Six additional known samples were amplified with 1 ng of template DNA in NGM SElect™ PCR Amplification Kit based on both the PowerQuant® System and Kit Y quantification values. (The DNA profile designations for both systems are identical). For the same sample, the Kit Y quantification was routinely higher than the PowerQuant® quantification (Figure 5). The amplification of the Kit Y target was therefore lower than with the PowerQuant® set up. Consequently, the peak heights of the NGM SElect™ profiles based upon the PowerQuant® assay were consistently higher than the assays assembled based upon Kit Y data (Figures 5&6). It was determined that the input DNA amount should be reduced to 0.8ng as the profile quality was equivalent. This allowed for maintaining current Genemapper™ software thresholds and STRmix™ software settings.
Figure 5: Mean Peak heights: (in rfu) for NGMSelect™ DNA profiles amplified on the basis of quantification data from Kit Y and PowerQuant® assays. Mean peak heights on left of scale as column plot and concentration of DNA on right scale as dot plot.
Figure 6: Mean Peak heights of 17 DNA targets: in 6 known samples based on quantification data from PowerQuant® or Kit Y.
Thirty casework-type samples were extracted including samples such as cigarette butts, touch samples and other sample types that are commonly encountered in the laboratory (Figure 7). The samples were quantified with PowerQuant® System, normalized and amplified with NGM SElect™ PCR Amplification Kit. The autosomal target varied between samples, the maximum being 3.97 ng/µl, the lowest being 0.0014ng/µl. Such variation is expected in casework-type samples, particularly if low template or “Touch DNA” samples are included as part of the data set (Figure 7). The three quantification targets in PowerQuant® System can be utilised to estimate DNA quality, as well as quantity. Ratios close to 1 (Figure 7, ‘Auto/Y’ column) tell us that the larger fragment has amplified with a similar efficiency to the small fragment and indicates that there is little or no degradation of the sample. With higher ratios (e.g. CW14) the indication is that the sample is more degraded, and we might expect to see a “ski slope” in the DNA profile with the high molecular weight fragments being amplified less than the low molecular weight loci.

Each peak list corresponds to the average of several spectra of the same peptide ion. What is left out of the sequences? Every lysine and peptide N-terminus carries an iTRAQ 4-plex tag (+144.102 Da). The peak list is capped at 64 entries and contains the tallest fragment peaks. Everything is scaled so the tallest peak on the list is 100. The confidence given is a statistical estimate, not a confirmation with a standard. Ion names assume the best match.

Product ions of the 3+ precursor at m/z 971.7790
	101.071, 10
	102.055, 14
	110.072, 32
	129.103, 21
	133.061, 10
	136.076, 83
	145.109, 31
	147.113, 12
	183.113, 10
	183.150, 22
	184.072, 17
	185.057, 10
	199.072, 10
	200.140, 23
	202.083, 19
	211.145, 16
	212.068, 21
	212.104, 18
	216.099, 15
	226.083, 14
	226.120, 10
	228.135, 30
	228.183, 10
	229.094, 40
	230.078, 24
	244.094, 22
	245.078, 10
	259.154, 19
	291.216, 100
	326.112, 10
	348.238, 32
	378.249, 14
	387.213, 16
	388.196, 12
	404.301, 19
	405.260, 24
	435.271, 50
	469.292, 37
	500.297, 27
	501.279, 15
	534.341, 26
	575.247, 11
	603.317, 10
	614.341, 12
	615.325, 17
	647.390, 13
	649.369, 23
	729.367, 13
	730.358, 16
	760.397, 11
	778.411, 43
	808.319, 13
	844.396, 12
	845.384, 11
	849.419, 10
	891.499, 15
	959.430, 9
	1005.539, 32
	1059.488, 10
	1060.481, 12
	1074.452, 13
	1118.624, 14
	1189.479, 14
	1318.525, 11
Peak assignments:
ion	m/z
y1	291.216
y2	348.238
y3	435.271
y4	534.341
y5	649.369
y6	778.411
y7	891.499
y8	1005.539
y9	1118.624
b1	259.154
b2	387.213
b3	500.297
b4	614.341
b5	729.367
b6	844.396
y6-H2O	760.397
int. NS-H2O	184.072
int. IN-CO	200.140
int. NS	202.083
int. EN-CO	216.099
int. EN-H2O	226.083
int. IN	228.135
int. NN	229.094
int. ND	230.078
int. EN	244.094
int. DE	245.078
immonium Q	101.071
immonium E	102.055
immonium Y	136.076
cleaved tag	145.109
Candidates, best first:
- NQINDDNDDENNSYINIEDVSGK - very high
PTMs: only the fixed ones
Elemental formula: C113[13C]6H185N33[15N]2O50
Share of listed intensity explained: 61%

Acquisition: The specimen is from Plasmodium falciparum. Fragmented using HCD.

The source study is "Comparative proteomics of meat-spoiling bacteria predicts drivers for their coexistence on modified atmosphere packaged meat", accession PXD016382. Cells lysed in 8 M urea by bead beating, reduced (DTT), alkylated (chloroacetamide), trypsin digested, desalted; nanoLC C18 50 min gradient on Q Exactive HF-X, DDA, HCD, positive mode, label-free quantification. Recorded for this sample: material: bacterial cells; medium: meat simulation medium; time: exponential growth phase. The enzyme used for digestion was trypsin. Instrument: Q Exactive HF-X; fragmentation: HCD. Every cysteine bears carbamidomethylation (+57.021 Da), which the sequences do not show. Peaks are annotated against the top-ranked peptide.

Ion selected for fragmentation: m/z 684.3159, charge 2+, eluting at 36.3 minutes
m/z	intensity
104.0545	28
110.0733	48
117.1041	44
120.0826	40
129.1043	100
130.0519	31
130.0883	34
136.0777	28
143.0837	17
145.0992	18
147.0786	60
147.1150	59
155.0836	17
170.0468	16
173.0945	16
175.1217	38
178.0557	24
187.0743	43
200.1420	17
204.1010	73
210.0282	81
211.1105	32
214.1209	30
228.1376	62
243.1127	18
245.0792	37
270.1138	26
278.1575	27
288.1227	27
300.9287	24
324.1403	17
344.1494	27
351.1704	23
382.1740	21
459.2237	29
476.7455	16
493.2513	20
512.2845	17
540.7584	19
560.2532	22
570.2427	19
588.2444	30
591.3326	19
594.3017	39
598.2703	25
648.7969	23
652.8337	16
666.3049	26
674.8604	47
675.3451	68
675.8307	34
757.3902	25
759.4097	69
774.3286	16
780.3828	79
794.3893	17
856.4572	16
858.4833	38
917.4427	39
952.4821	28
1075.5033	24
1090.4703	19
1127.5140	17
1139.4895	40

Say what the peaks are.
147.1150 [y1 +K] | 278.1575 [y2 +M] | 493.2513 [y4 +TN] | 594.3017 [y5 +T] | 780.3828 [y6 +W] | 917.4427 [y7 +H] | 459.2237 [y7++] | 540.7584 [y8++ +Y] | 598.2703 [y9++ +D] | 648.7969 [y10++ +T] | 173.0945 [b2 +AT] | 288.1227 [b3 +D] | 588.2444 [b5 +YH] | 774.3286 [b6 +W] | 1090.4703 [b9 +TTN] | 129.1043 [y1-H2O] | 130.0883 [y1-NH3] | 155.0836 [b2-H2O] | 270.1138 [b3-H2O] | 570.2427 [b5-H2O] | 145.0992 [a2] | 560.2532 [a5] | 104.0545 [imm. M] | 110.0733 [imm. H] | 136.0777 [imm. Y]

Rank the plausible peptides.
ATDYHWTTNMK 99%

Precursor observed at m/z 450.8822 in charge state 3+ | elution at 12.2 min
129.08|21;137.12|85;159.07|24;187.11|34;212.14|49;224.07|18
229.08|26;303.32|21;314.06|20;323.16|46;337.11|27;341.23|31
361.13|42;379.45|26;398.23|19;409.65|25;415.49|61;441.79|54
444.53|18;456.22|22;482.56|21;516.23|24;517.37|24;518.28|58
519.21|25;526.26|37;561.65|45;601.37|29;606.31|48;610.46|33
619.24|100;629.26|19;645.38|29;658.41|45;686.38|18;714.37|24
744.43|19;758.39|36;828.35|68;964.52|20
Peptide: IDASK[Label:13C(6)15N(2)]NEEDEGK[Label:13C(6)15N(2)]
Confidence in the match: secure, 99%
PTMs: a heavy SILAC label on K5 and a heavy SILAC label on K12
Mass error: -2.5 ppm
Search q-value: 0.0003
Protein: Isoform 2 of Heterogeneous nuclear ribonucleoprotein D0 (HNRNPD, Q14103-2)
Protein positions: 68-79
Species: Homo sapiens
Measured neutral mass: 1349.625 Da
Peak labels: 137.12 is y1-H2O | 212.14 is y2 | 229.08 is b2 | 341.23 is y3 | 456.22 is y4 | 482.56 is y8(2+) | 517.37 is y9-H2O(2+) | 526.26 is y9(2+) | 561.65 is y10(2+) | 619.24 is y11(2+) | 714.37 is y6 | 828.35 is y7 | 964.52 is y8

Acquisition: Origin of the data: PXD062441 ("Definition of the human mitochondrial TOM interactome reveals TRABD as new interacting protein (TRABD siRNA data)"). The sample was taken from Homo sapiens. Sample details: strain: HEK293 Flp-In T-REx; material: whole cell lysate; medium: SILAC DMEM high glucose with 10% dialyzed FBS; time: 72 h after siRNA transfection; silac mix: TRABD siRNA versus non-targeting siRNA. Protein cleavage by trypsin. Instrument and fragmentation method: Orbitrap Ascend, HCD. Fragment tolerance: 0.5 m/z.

Figure 7: PowerQuant® System data for each of the 30 casework-type samples.
Two male/female non-differential mixture sets were tested (one set; [Male:Female] displayed here). Ratios of 1:1, 1:5, 1:25, and 1:125 were extracted in duplicate with each of the 2 mixture samples. Extracts were quantified with PowerQuant® System and the data compared. DNA IQ™ extracts were amplified using NGM SElect™ PCR Amplification Kit and the data analysed to determine performance. As expected for the Male:Female mixtures, with increasing Female proportion, the quantification of the Y marker was reduced with increasing female component. The overall yield in these samples was higher for the Kit X extraction (Figure 8), as seen previously for high levels of DNA. When the data are converted to ratios for autosomal to Y, the 2 extraction systems show the same trends and the Auto:Y ratios are very similar (Figure 9). The expected ratios for each dilution are higher than the observed ratios, which suggest the samples used for production of the DNA mixtures were not of equal DNA content; suggest the male donor sample was a richer source of DNA.